- A UK regulator is investigating whether Amazon and Google have done enough to stop fake reviews.
- The CMA said it’s looking into whether Amazon and Google have failed to protect shoppers.
- Amazon recently urged social-media firms to help it prevent fake reviews on its site.
- See more stories on Insider’s business page.
Britain’s competition regulator has opened a formal investigation into Amazon and Google over concerns the tech giants have not done enough to combat fake reviews on their sites.
The Competition and Markets Authority (CMA) said Friday that it would now gather further information to determine whether the firms may have broken consumer law by taking insufficient action to protect shoppers from fake reviews.
The move comes after an initial CMA investigation, which opened in May 2020, and assessed several platforms’ internal systems and processes for identifying and dealing with fake reviews.
The regulator said it was also concerned that Amazon’s systems had failed adequately to prevent and deter some sellers from manipulating product listings, through for example co-opting positive reviews from other products.
Some merchants are also buying fake reviews “in bulk” online, according to a February report by Which. One fake-review site offered 1,000 reviews for $11,000, while another said it could help Amazon sellers achieve the coveted Amazon’s Choice status within just two weeks. Some sites asked for free or discounted products in exchange for reviews.
Groups selling Amazon reviews have also popped up on social-media sites such as Facebook and Telegram. In a blog post last week, Amazon said that social-media firms needed to spend more money helping it root out “bad actors” who use their platforms to gather fake reviews.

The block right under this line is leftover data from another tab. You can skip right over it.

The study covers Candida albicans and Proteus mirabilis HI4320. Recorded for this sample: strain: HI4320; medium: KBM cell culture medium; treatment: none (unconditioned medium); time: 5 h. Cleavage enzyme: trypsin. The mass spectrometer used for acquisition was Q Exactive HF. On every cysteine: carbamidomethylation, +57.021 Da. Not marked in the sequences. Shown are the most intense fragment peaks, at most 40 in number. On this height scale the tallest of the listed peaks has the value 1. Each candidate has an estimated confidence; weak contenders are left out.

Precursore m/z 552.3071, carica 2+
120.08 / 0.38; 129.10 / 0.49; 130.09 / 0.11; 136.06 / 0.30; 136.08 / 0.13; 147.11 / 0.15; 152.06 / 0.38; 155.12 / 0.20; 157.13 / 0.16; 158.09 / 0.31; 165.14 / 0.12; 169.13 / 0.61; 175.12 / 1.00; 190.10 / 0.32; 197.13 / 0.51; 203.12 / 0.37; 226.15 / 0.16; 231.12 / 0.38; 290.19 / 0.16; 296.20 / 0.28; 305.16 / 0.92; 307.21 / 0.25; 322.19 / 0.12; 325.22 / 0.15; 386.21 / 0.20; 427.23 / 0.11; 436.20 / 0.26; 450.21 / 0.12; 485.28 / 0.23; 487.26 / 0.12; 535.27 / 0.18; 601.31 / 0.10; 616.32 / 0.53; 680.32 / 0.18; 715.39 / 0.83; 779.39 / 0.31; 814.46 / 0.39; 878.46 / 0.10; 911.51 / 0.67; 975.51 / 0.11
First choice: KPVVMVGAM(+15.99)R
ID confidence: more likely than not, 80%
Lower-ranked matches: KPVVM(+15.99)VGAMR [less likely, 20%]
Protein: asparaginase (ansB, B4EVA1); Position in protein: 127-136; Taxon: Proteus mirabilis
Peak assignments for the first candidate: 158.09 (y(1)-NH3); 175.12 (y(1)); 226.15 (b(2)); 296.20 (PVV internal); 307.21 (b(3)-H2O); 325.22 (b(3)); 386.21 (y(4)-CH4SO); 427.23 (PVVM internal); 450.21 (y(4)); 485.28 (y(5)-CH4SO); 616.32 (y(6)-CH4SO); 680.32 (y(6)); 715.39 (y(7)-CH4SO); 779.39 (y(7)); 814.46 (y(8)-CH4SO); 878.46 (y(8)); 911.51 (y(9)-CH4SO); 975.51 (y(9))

Insider spoke to some of the fake reviewers in February, including one who had a product refunded after deleting a negative review she had left. Another compared the fake-review phenomenon to mystery shopping.
“Our worry is that millions of online shoppers could be misled by reading fake reviews and then spending their money based on those recommendations,” Andrea Coscelli, CEO of the CMA, said.
“Equally, it’s simply not fair if some businesses can fake 5-star reviews to give their products or services the most prominence, while law-abiding businesses lose out.”
Amazon said in February that it prohibited the abuse of its review features by both sellers and reviewers. It suspends, bans, and takes legal action against accounts that violate these policies, it said, and it analyzes more than 10 million reviews each week.
It reportedly removed 20,000 product reviews in September after a Financial Times investigation suggested that some of the site’s top UK reviewers may have profited from leaving positive ratings.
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